In some respects, associates say, Mr. Bloomberg’s anger stems from incredulity that systems do not function as they should, and from never fully adjusting to the last-minute, secret deal-making culture of politics, which he believes is a bad way to conduct business.
These officials and associates say that Mr. Bloomberg’s temper burns hot and fast — he can erupt, and then turn around and invite the target of his anger to join him for dinner. The attacks are not so much personal as an expression of his extreme impatience, said Assemblyman Keith L. T. Wright of Harlem, who clashed with the mayor at times over the congestion pricing proposal.
Mr. Bloomberg’s fury “pales in comparison” to that of former Gov. Eliot Spitzer, who would threaten to “bury you,” Mr. Wright said. He added that Mr. Bloomberg would yell things more focused on policy issues, like, “ This is good for the city! You’ve got to do this!”
Mr. Bloomberg, who declined to be interviewed for this article, has acknowledged his quick temper, writing in his 1997 autobiography, “Bloomberg by Bloomberg,” that when he was first setting up the media and information behemoth Bloomberg L.P., he slammed a door so hard in a fit of rage that the latch broke, locking him in, and he had to sheepishly ask his officemates to let him out.
Like many successful, self-made people, Mr. Bloomberg can be single-minded in his pursuits and supremely confident in his views. Comparing himself with other entrepreneurs in the autobiography, he wrote, “I too think I can do everything better than anyone else.” He added: “Still, my ego does allow for the remote possibility that someone might be as good at one or two little things. I’ve admitted there’s a slim chance that ideas coming from others could be valuable as well.”
As mayor, Mr. Bloomberg has worked to shield these traits from the public. But of late, he has been revealing an unusual level of emotion.
“People think that the guy is a cool operator, he’s a business technocrat, and I think people really can’t comprehend that he gets frustrated with the slow pace of government, that he can’t just wave the magic wand and say, ‘This shall be done,’ ” said Scott M. Stringer, the Manhattan borough president, who said he had been on the receiving end of both rage and joy from the mayor. “Now that they’re focused on the endgame, let’s face it: This legacy, this large canvas, needs a lot more paint before we can step back and really look at it.”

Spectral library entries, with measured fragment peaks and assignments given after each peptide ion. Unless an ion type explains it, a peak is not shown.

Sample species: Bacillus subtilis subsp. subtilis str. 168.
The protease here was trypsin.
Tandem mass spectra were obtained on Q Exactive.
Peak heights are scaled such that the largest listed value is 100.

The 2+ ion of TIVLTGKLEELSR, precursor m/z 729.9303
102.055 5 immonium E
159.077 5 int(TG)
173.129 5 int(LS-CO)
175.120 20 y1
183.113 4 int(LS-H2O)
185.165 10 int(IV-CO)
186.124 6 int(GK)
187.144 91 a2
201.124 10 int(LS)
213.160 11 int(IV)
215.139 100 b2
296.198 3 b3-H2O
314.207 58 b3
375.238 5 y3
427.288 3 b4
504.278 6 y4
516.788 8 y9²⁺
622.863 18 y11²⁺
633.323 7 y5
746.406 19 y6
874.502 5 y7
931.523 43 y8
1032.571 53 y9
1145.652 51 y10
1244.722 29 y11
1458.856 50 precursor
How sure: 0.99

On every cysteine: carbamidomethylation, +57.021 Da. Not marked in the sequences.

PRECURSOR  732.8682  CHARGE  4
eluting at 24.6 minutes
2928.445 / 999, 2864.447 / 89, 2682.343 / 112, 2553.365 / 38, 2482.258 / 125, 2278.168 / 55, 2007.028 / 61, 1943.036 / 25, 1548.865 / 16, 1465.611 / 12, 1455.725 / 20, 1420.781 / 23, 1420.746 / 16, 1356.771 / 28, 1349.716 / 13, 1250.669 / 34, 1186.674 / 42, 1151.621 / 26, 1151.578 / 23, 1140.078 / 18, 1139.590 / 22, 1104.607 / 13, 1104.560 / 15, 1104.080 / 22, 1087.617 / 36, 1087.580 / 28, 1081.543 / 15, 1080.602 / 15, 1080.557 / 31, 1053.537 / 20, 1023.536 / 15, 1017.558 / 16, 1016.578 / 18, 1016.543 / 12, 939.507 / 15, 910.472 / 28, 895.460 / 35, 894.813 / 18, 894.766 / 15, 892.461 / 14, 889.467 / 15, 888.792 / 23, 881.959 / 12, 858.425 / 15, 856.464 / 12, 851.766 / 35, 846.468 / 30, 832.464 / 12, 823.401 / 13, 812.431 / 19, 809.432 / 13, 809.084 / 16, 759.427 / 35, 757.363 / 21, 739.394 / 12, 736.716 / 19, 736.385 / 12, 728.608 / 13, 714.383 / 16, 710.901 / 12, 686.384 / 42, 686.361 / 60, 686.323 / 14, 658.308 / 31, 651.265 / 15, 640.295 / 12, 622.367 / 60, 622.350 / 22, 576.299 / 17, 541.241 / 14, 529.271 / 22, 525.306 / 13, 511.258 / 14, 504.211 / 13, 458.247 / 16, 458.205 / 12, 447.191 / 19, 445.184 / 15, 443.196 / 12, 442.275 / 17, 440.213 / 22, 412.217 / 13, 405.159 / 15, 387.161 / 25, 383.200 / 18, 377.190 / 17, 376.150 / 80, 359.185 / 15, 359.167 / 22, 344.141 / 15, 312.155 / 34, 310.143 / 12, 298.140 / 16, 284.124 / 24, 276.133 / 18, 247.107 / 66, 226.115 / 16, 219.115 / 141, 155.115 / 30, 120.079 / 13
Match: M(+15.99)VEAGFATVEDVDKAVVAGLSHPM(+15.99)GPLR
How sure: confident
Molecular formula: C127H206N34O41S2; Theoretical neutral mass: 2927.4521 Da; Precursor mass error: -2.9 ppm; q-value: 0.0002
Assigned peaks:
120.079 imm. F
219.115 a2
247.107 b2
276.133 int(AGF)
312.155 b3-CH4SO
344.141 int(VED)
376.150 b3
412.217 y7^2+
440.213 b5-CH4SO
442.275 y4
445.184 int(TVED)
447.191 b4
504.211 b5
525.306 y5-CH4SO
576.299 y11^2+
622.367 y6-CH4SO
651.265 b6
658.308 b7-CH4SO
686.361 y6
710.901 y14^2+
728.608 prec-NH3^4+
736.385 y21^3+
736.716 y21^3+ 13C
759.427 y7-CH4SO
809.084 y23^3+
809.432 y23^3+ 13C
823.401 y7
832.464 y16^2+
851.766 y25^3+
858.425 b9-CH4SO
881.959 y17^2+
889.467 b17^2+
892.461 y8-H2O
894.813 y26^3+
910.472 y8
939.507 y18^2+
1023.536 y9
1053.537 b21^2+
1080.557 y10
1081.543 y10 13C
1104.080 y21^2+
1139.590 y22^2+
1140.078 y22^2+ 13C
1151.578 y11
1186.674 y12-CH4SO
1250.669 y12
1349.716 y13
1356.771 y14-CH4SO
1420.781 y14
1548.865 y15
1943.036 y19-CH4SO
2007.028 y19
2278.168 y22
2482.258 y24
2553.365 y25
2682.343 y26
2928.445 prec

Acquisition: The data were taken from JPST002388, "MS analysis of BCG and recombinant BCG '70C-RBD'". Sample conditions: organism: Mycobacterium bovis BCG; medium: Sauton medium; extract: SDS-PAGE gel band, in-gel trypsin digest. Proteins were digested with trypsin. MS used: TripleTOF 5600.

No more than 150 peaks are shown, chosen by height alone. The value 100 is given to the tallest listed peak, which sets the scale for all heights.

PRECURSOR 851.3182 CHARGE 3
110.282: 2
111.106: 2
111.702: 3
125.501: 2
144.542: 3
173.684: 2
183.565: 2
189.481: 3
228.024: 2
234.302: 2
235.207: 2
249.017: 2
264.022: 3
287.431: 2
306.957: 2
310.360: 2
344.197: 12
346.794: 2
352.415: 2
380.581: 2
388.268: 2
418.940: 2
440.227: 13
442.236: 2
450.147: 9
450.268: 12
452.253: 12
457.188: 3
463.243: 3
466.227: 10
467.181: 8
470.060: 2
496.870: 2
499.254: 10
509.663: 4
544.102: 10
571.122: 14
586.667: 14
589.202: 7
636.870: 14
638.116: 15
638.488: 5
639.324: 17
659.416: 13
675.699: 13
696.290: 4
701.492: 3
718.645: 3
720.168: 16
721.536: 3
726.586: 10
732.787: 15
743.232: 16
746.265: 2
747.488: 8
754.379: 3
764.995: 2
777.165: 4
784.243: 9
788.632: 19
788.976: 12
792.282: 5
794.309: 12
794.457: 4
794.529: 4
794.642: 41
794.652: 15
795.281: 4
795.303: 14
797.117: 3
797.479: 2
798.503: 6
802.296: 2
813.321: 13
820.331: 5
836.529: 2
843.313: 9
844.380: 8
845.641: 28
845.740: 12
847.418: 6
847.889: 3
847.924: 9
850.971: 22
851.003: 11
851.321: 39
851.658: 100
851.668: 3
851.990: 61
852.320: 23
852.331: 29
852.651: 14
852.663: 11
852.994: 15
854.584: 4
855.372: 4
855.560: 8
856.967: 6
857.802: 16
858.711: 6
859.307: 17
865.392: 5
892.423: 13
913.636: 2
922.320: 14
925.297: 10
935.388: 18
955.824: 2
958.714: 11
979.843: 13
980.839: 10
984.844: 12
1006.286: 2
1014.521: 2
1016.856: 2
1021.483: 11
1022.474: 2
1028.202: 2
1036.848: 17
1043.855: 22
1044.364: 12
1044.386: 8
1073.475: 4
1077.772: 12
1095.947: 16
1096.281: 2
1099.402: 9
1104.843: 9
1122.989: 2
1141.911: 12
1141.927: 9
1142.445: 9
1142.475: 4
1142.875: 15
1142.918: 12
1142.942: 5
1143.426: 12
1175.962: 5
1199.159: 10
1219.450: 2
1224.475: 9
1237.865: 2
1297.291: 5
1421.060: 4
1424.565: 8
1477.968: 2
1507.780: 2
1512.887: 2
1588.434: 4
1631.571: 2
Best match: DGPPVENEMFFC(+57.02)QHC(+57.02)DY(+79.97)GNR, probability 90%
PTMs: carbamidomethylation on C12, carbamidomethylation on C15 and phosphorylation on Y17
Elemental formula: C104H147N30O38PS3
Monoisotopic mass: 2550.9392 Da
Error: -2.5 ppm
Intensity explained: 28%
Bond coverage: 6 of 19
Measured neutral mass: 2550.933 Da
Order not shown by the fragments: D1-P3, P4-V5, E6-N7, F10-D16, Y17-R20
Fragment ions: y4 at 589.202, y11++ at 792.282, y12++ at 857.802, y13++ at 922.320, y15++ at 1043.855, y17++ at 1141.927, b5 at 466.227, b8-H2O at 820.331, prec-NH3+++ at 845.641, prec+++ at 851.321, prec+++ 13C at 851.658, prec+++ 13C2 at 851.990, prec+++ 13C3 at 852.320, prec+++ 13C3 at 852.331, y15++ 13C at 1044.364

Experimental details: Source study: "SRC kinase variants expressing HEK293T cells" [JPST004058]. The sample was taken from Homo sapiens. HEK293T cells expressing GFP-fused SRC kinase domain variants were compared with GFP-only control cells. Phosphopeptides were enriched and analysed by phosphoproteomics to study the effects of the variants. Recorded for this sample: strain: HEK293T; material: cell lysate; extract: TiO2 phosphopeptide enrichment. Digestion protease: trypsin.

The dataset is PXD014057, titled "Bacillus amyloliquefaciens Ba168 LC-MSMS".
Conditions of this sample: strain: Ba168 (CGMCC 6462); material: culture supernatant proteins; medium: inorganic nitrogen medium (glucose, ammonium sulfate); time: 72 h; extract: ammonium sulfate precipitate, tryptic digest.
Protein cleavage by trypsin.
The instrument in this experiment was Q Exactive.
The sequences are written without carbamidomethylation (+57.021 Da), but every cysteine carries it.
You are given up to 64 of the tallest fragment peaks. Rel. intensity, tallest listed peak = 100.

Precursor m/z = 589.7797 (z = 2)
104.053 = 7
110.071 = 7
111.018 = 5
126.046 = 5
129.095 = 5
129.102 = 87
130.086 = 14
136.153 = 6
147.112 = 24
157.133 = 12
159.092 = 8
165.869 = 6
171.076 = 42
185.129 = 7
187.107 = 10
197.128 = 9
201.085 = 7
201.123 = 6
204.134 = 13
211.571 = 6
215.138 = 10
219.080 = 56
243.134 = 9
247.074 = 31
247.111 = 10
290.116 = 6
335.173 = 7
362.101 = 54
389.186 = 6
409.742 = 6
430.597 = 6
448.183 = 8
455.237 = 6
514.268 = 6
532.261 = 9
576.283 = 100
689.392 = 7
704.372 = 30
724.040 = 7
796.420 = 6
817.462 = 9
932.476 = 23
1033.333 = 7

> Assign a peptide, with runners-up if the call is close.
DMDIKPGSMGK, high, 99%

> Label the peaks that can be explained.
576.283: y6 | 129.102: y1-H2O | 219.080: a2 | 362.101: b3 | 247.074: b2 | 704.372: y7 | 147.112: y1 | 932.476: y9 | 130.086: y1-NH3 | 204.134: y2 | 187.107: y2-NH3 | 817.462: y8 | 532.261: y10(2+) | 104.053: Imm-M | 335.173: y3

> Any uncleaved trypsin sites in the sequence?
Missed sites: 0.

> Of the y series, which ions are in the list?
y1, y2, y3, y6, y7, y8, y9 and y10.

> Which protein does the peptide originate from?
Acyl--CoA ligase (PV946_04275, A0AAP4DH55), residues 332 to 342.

Mr. Bloomberg seemed reflective at a commencement address he gave at the University of Pennsylvania on Monday, describing how exciting and flattering the “buzz” was when he was viewed as a possible presidential hopeful this year, which landed him on the covers of Time and Newsweek.
“But in the end, I decided to stay with my current job — one that has 591 days left before I’m term-limited out. But who’s counting?” the mayor said.
Mr. Bloomberg’s mercurial nature has been emerging most clearly in his dealings with members of the news media, with whom he has recently come to resemble the “Seinfeld” Soup Nazi of municipal government.
At a news conference on May 1, Mr. Bloomberg snapped at a reporter who tried to ask him about a discrimination lawsuit at Bloomberg L.P. “What does this have to do with the budget?” he asked, even though he had already offered his views on other issues. “Next time, don’t bother to ask us a question. Stick to the topic. Everybody else plays by the rules; you’ll just have to as well.”
Last week, at another news conference, he cut off a reporter who used the word “maintain” in a question, calling the word inappropriate because of its confrontational connotation.
“Next time you have a question, you want to insinuate that I lie, just talk to the press secretary,” he said, jabbing his finger toward the reporter. “I don’t think we have a question for you.”
But others in his orbit are feeling his upset, too. At an announcement in late March highlighting more bus service in the Bronx, as the outlook for congestion pricing grew bleaker, he rebuked his transportation commissioner, Janette Sadik-Khan, as she tried to expand on his remarks about why the proposal would not be a pilot program.
Mr. Bloomberg was already upset that day because the Metropolitan Transportation Authority had reneged on $30 million in promised service enhancements linked to fare increases.
“That’s it, that’s the answer to the question,” he said. “I’m answering the questions here at the press conference.”